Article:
Miking Basses, Revisited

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How do you get a good bass guitar sound in the studio? Learn some techniques in this article.

This is a re-write of an article that was over 4 years old. While much of the content and theory remains the same, it is hopefully a little clearer and perhaps some new ideas.

Bass guitars, more often than electric guitars, are recorded at least partly, if not completely, directly. However, you may want to mic a speaker as with a guitar and mix the two sounds to get a fuller sound, it all depends on your personal taste. I prefer the direct method for basement/garage recordings because it eliminates the problem of sound bleeding into the mic, and still provides a good solid bass sound that sometimes an average-quality mic might not pick up as cleanly. Also, modern bass guitar amplifiers, unlike guitar amps, have multiple speak sized in their cabinets, or multiple cabinets each with different size speakers. This is more common in bass guitar amps due to the extreme lows bass guitars produce, and some bass sounds really just wouldn't be the same without some of the high end sound particularly notable in slap and pop style playing as well as players that play with a pick.

That type of amplification would require the miking of two, or maybe more, different speakers to attain the high and low response of the instrument. Recording direct eliminates this problem.

Another not widely used technique in the home studio environment, but very effective technique for getting a good high end sound from the slap n' pop or picking styles is to put a mic right in front of the bass aiming straight at where the neck meets the body. It will give a good solid, sharp sound when mixed with the direct or miked bass sound. Line 6 also makes a great version of the "POD" (mentioned above) for the bass as well as Sansamp making their own fabulous Bass Driver DI

The basic miking techniques for the speaker itself are the same as with a guitar as far as placement is concerned.

The classic "Dead Center" miking position, this is the most obvious and most common positioning. Sometimes, with certain mics this may want to be avoided because it does put a huge amount of pressure on the mic because the sound is coming from right in the center of the cone, especially when talking about the low end power of a bass instrument. It does give a clean, pure representation of the speaker, but is sometimes prone to overdrive the mic.
Placing the mic on the center of the cone. I have seen many live sound engineers use this method with, some say, less pressure put on the mic. Still, it is a nice, close-proximity option for you to try with you amplifier.
Putting the mic at a 45 degree angle with the cone centered on the cap. I have seen this method used more for the second mic on a cabinet rather than the first, but none-the-less, it is an option. Used further back from the amp it can be good for grabbing extra bass. Theoretically, the highs will just shoot right past it and the booming bass will the picked up more with this position.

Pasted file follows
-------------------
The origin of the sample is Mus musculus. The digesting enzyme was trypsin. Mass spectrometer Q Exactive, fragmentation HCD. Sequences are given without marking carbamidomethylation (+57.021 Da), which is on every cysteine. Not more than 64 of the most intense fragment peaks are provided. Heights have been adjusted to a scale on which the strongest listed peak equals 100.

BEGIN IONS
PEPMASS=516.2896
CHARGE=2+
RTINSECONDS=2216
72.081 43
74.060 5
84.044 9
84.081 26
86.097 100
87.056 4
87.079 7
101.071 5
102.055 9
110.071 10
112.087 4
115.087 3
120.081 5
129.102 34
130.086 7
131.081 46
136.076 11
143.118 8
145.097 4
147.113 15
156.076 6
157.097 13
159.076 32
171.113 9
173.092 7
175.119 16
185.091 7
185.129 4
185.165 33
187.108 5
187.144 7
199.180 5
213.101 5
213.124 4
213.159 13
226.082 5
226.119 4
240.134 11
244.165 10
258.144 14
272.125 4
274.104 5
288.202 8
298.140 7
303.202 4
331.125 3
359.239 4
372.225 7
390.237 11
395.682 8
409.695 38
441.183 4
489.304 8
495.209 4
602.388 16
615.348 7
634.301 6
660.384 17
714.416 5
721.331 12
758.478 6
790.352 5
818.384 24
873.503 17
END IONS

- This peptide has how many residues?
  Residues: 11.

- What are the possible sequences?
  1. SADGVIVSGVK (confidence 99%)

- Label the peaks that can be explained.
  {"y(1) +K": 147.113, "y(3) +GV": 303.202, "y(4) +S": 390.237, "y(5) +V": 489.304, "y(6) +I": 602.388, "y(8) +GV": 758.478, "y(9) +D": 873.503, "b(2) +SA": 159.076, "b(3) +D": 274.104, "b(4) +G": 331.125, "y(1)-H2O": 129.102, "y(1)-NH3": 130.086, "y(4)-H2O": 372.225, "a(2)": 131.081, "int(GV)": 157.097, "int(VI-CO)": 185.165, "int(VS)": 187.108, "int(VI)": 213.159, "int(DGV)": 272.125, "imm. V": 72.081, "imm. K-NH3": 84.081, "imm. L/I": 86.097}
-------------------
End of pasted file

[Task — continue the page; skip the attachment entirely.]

Putting the mic perpendicular with the speaker. This is even a more radical approach to getting more bass in your sound. Same theory as above, just a greater angle to let more highs zip past.

Though the direct method is probably the most common, as stated above, but a miked speaker can add some very big fullness to the sound. Quite often the mixture of miked and direct recording can create some very rich bass sounds.

Part of the fun of this hobby is experimentation. Try to mix and match the miking styles mentioned above, try a couple of them together, have a mic a few feet back to catch the bass wash from the speaker. With many bass speakers, 15" or bigger, the full bass waveform doesn't even fully develop for many feet, which is why some of you performers may notice that the guitarist on the other side of the stage hears your bass better than you do standing right next to the amp. So having a mic a ways back can help as well.

Last, but not least, the engineer has to be aware of the basses pickups. There are active and passive pickups. Passive pickups are the standard, simple magnetic pickups that most instruments come with as standard equipment. Higher end instruments, or a frequent customization bass players do is add active pickups. Active pickups are battery powered magnetic pickups that act as a type of preamp in the pickup itself. It tends to add nice power and punch to the sound and sometimes makes getting a good tone recording much easier, especially when going direct. So, when experimenting techniques, take note of what you see working better for not only each playing style but also for each pickup style.

Many home-recording artists approach bass as a "back-end" instrument, so a "good enuf" take is used. Don't fall into that trap. Personally, even with all I have said above, I still prefer recording direct, it seems to give me the best sound with the least amount of hassle, but there is certainly a strong case for going to more effort and trying for that "perfect sound".

Rock on, and don't get lazy on the low end.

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